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Normal Milk Conductivity Variation Throughout the Lactation

Published: March 22, 2023
By: Villarroel A / Afimilk, Ltd., Fitchburg, WI.
Milk conductivity has been evaluated for mastitis detection in the past without a clear picture of how it works. The information shown in this descriptive study shows the normal variation that occurs throughout the lactation in dairy cows.
Data from different farms was used for this study. All farms had milk meters equipped with conductivity probes (Afimilk, Israel). Cows were automatically identified in the milking parlor, and their milk production and conductivity level (mmHO) were recorded at every milking throughout the entire lactation.
Figure 1 shows normal conductivity variation throughout the lactation in a 4,000 Jersey cow dairy divided by lactation number. Notice the sharp decrease of conductivity in the first week of lactation. This decrease corresponds with the clearing of colostrum from the udder. First lactation cows maintain steady conductivity throughout the entire lactation, while adult cows increase in conductivity toward the last third of the lactation. Average conductivity for all cows in the herd was 10.00±0.31 mmHO. Average conductivity differed by lactation (P< 0.001); 9.41±0.10 mmHO in 1st lactation, 9.93±0.26 mmHO in 2nd lactation and 10.23±0.42 mmHO in 3+ lactation cows.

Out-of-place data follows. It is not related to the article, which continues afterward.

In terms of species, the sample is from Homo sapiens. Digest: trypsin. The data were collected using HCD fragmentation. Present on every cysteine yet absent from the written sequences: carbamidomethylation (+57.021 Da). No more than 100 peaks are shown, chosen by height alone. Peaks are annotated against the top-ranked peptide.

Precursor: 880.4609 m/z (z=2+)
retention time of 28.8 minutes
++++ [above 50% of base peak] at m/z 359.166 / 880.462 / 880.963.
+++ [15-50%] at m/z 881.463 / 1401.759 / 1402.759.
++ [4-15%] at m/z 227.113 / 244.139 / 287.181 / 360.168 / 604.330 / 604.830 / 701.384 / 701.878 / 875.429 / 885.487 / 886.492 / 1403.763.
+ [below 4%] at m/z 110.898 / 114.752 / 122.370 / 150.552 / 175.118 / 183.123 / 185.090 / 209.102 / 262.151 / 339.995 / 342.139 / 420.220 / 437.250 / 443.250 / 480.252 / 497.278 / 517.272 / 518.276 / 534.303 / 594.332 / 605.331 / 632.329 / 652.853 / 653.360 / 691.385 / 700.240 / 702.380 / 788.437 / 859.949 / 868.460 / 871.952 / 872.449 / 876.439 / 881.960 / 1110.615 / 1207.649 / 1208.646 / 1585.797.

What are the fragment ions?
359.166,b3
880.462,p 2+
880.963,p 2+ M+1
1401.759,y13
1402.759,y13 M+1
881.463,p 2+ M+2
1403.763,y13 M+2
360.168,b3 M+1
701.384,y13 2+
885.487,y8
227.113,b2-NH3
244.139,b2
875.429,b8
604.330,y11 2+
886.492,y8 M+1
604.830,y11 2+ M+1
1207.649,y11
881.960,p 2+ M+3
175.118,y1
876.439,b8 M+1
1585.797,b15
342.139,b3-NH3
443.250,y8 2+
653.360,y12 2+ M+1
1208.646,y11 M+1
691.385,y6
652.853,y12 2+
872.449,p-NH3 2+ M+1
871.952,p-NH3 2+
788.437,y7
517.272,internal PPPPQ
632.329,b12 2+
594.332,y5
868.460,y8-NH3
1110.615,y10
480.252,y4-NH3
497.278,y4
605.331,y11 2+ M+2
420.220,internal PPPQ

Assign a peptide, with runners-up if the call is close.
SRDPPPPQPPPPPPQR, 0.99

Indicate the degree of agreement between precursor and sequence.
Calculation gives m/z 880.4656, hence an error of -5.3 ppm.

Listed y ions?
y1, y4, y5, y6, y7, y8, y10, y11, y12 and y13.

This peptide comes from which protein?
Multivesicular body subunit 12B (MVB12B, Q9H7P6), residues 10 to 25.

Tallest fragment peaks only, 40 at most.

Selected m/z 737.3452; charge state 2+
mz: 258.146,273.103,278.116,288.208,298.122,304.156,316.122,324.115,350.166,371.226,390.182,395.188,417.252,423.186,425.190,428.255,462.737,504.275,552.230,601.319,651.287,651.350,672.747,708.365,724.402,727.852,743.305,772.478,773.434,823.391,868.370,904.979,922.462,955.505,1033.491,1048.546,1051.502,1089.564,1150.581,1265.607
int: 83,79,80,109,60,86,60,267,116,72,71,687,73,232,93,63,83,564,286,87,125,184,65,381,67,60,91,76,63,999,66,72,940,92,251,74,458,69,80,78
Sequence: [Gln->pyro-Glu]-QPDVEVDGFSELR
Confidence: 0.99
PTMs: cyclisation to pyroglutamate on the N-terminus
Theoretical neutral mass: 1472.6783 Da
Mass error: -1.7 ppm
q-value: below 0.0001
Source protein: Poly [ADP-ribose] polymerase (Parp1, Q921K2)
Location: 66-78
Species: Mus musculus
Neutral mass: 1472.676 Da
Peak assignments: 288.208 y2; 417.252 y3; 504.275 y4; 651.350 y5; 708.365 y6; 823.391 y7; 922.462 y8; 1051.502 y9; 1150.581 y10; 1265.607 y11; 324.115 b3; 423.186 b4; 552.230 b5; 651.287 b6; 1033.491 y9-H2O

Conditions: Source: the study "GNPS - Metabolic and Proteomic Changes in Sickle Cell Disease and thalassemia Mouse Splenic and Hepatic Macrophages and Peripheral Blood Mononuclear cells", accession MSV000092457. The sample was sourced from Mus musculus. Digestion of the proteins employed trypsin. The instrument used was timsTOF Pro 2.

Normal Milk Conductivity Variation Throughout the Lactation - Image 1
Figure 2 shows normal conductivity variation throughout the lactation in a dairy with 60 Holstein and 60 Jersey cows. Both breeds show similar curve patterns, with no significant differences (P=0.637): Holstein cows at this farm had on average 9.96±0.32 mmHO and Jersey cows had 9.97±0.44 mmHO. These average values approached statistically significant difference from those of the large Jersey farm in Figure 1 (P=0.069).
Normal Milk Conductivity Variation Throughout the Lactation - Image 2
Given the natural variation throughout the lactation, between lactation numbers, and potentially between farms, a single standard conductivity breakpoint to detect mastitis in all dairy farms cannot be considered. It would be similar to determining what milk production is ‘adequate/normal’ using a single number to be valid throughout the lactation of the cow. This number could be potentially too low for fresh cows and those in peak production, and possibly too high for cows at the end of lactation. Therefore, to use conductivity effectively for the detection of cows with mastitis, the deviation of conductivity from the normal pattern for that cow in that lactation should be used.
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Aurora Villarroel
Aurora Villarroel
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